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  • Writer's pictureClayton T. Robertson

"Making a Murderer": Update and Reflections

By Clayton T. Robertson (Criminal Defense / Civil Litigation Attorney)

For those of you who have watched this Netflix series, I can assure you it is just as captivating -- and disturbing and frustrating -- to an attorney as it is to a non-attorney. Unfortunately, as criminal defense attorneys, we see this type of conduct by law enforcement (and the prosecution) far too often.

As a former prosecutor, I can tell you firsthand that the relationship between prosecutors and law enforcement is far too chummy for my taste. It's why they are collectively known as "the prosecution team." It's why when I was a prosecutor and I dumped a bad case my reaction to a cop calling me to read me the riot act (because I dismissed "his" case) didn't go over very well. I essentially told him to go pound sand (and I later told my boss at the DA's office the same thing). It takes a brave soul to do that at a DA's office.

Whether it's "lost evidence" or key information disclosed late to the defense team, or never disclosed at all, or a series of missteps by police investigators, or worse, it all produces the same result -- justice is denied and the innocent are convicted. Our court system is plagued with such stories, including widespread examples of DNA analyses that exonerate the accused decades after their convictions. It's all even worse when someone is treated differently because of the color of their skin, or where they came from, or their socioeconomic status.

Sometimes, it's difficult to know whether it's laziness, incompetence, or some combination of both. Or whether it's an unbridled desire to win by an officer or a prosecutor when justice should be their aim. Or whether it's a form of individual or systemic prejudice or racism or a form of institutional bias by law enforcement leading to widespread police misconduct. Or a combination of some or all of these.

I've always had a saying in life: "Never attribute ill intent to someone when pure stupidity will suffice." I've also had another belief: "If you don't like someone, you haven't gotten to know them well enough." Both of these mottos have been severely challenged in my job as a criminal defense attorney, particularly when you realize someone just doesn't care. They want to forget about the consequences of their actions. Or they grow callous to them. Or they just want to win at any cost because their pride or ego is at stake. Or, worse, they refuse to acknowledge their biases or prejudices. In any event, that's the way persons and groups suffer. (Moreover, recent events concerning police misconduct sharpen the focus on these and other issues, including issues about race and socioeconomic status.)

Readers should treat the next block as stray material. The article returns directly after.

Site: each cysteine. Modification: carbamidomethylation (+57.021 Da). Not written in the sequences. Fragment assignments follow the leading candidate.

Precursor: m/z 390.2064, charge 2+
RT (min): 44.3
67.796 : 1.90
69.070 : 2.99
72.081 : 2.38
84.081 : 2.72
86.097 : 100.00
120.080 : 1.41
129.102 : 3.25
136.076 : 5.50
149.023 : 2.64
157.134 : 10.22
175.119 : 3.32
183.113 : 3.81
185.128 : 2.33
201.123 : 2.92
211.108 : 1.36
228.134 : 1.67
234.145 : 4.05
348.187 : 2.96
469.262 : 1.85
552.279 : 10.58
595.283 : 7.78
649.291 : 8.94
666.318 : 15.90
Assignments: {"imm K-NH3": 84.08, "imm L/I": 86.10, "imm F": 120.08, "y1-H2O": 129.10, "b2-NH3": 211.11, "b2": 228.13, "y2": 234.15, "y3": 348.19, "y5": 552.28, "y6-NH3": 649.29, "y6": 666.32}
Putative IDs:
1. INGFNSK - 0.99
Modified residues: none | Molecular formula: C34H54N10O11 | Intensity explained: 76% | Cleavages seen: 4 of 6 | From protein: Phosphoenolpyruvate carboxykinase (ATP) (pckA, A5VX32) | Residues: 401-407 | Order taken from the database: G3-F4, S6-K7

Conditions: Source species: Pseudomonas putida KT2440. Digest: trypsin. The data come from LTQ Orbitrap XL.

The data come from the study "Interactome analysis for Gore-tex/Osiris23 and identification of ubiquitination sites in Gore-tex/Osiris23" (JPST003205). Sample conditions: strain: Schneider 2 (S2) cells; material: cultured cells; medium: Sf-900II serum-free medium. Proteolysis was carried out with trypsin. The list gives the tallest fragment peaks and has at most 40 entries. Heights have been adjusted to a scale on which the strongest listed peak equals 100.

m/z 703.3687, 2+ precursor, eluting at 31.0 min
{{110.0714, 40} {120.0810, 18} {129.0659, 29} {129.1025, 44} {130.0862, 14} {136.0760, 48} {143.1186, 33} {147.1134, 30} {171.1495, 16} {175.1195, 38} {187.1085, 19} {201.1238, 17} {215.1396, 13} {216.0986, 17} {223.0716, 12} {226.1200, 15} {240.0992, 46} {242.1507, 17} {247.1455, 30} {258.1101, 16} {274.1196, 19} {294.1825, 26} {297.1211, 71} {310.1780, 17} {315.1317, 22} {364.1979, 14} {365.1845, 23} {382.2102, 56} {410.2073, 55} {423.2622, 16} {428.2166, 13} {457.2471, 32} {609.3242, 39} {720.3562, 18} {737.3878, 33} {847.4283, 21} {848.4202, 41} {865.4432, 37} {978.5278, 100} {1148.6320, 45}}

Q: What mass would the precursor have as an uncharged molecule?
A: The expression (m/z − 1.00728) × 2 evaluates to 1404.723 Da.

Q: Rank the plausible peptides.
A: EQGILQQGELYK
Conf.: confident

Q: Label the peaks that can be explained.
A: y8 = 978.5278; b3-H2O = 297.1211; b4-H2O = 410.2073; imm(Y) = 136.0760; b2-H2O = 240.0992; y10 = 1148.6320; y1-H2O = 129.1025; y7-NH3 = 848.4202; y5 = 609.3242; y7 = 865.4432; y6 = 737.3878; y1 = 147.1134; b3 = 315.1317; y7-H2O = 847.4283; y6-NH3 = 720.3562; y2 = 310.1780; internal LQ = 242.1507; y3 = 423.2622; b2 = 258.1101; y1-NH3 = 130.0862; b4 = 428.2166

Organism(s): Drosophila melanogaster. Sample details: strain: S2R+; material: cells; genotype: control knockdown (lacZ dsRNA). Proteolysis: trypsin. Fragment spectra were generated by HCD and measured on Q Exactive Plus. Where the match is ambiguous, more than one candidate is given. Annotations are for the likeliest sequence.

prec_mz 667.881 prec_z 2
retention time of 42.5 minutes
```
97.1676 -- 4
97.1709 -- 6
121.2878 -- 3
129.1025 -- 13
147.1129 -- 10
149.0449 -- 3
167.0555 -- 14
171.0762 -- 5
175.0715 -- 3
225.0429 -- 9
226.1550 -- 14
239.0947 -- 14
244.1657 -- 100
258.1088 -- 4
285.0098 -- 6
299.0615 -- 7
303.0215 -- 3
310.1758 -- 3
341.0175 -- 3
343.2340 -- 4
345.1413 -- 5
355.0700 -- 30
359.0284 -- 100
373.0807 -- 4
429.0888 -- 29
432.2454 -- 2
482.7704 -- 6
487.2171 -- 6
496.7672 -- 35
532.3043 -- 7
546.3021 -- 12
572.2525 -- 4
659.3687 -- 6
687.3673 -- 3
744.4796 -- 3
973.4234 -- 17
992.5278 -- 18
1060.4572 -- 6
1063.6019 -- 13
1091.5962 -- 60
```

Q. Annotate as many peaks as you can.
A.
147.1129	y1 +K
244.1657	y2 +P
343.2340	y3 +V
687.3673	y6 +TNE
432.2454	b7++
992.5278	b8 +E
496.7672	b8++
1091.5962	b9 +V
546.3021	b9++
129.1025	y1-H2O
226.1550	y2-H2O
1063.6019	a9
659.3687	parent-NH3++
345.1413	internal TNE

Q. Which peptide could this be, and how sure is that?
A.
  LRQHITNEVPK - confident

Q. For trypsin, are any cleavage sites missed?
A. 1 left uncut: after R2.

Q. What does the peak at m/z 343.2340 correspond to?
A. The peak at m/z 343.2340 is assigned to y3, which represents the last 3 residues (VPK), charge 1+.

Regardless of the ultimate outcome, Steven Avery's appellate attorney, Kathleen Zellner, has shown and continues to show the type of tenaciousness and relentless zealousness that any truly gifted attorney must possess to right the wrongs of this world. If it's not this client, it's another client. My point is that while you can always collect knowledge, and you can build skills, you can't acquire a personality trait. You either have a "dog with a bone" mentality that doesn't give up or bow to social pressure, or you learn to lose. This means you must learn to ask tough questions and refuse to take "no" for an answer. And, frankly, you must also learn to question or re-examine your own beliefs, biases, and prejudices.

If you're interested in keeping up on the Steven Avery case, the following link will take you to the most recent round of briefs filed in the case by Kathleen Zellner. Recent events include, specifically, the identification of a new witness (previously either ignored by police or whose report or tip was not disclosed to the defense) and a new possible suspect. This is a significant case development happening because of his attorney's tenaciousness and unwillingness to give up. For better or worse, sometimes a defense attorney needs to "solve the case," and for that you need an investigative mindset.

Regardless of what you think of Steven Avery, or whether you believe he's innocent or not, I assure you, this is the type of attorney you want. It's how I litigate, and I also won't stop.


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